Read past articles by Sheila:
"On Whose Shoulders I Stand"
"From the other side of the desk"
From the other side of the desk…book clubs
Sheila J. Williams
quilt of paragraphs begins with a confession: I like book clubs. I like to read
the books (even when they aren’t books that I would normally read) and I like to
attend the meetings. There’s usually great food, interesting and informed people
and laughter. Laughter is great for whatever is making you sick. I’ve been asked
to attend book club meetings for books that I’ve read and for books that I’ve
written. The discussions are nearly always provocative, fun and enlightening.
And when one of my own books is under the microscope, I’m always grateful for
the kindness extended to me as the author: no one has ever trashed one of my
books in my presence! And I often learn something about the story I’ve told.
Readers will find nuggets of information, a nuance or advocate an interpretation
of my own work that I never dreamed of. Sometimes, I’m amazed at how I managed
to (unconsciously, of course) write such layered material! (Don’t get huffy
about this sentence, I’m only joking. I do not take myself or my writing that
is one book club meeting that I participated in that stood (and still stands)
out from the rest. On March 18, 2007, the Jack Sherman Book Club met in
Cincinnati Ohio at the home of Gwen and Bob Wilder on a Sunday afternoon. When I
arrived, the house was full of warmth, laughter and the mouth-watering aromas of
food - the good stuff like fried chicken, fish, you know everything that makes
Sunday afternoon’s special - and smiles. There’s another memory I have of this
group: there were a lot of smiles, the sincere kind that lift the face and add
sparkle to the eyes. But there’s one thing that’s makes the Jack Sherman book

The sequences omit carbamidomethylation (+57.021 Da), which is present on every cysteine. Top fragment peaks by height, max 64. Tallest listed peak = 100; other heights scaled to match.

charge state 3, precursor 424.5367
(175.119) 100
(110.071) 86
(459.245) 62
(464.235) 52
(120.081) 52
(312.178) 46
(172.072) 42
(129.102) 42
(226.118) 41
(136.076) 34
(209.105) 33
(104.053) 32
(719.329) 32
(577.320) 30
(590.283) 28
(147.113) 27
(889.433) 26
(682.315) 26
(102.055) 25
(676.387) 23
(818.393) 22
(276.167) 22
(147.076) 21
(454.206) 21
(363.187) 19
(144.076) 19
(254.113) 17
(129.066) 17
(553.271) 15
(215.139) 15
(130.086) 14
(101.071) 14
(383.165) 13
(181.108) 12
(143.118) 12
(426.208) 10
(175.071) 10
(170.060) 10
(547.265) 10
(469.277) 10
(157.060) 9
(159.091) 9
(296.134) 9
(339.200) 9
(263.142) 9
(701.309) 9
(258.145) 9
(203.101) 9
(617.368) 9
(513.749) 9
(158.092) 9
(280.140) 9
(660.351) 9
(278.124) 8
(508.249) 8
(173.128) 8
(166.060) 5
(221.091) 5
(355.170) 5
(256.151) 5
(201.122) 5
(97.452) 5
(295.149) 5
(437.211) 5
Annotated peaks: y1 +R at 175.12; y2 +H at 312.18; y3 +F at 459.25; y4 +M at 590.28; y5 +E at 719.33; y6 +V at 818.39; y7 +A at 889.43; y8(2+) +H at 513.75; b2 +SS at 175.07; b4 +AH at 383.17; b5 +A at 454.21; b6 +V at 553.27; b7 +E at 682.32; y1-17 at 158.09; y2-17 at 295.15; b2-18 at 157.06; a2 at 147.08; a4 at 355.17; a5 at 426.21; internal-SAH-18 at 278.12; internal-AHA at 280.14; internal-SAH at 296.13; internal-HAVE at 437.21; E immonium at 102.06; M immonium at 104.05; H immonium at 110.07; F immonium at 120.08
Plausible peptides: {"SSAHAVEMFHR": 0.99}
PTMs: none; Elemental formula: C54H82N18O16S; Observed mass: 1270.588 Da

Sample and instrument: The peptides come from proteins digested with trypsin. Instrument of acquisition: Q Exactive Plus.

group different from others I’d attended up to that time: it's a couple’s book
club. Husbands and wives choose a book and the couple that makes the book choice
hosts the meeting and the dinner.
chosen by the group this time was Girls Most Likely (2006). I was given a
comfy seat and a drink in a prominent place in Bob and Gwen’s family room. Then
the discussion began. And I was blown away.
you see, I write women’s fiction. I don’t think of myself as a “women’s fiction”
writer but the business of publishing mandates that (a) if you’re a woman and
(b) you write fiction then (c) you write women’s fiction. So that should mean
that your stories only relate to women. Right?
to the men in the club, that was not true. In addition to relating anecdotes
from the book (and they read the book carefully, trust me!) they provided
insights into the male characters from Girls that I hadn’t heard before.
The guys took apart the characters and gave them back stories that would be a
novelist’s dream! They talked about the friends they had who were like the
philandering Bradley or the nerdy Jimmy and many of them were familiar with Lt.
Col. Taylor, Audrey’s dictatorial father, the retired military man who held
inspections for his children and demanded a level of perfection that no human
could attain. They talked about the male characters as husbands, fathers, lovers
and friends. They gave me insights into the men that I had created – and made
me a wiser and more perceptive writer in the process. And the man, who corralled
the comments, led many of the discussions and provided a good deal of the humor
and focus was Bob Wilder, our host.
an avid reader – we traded book recommendations from time to time via email
through his lovely wife, Gwen. He read carefully and noticed everything – you
couldn’t sneak a detail or a plot point past Bob – he enjoyed reading and he
enjoyed talking about books. His joy in the written word was infectious: it
spread to his family, his friends and to me. Book clubs are like that. They make
everyone feel good, like the comfort food that Bob and Gwen served on that
beautiful March afternoon.
Wilder passed away this past summer after going toe to toe with cancer like
Muhammad Ali in the boxing ring. Bob loved books. He loved parties. He loved his
family and friends. I am only one of many who will miss him. He taught us all a
lot about enjoying life. He taught me to be a better writer and a more alert
reader. Namaste, Bob. And thank you.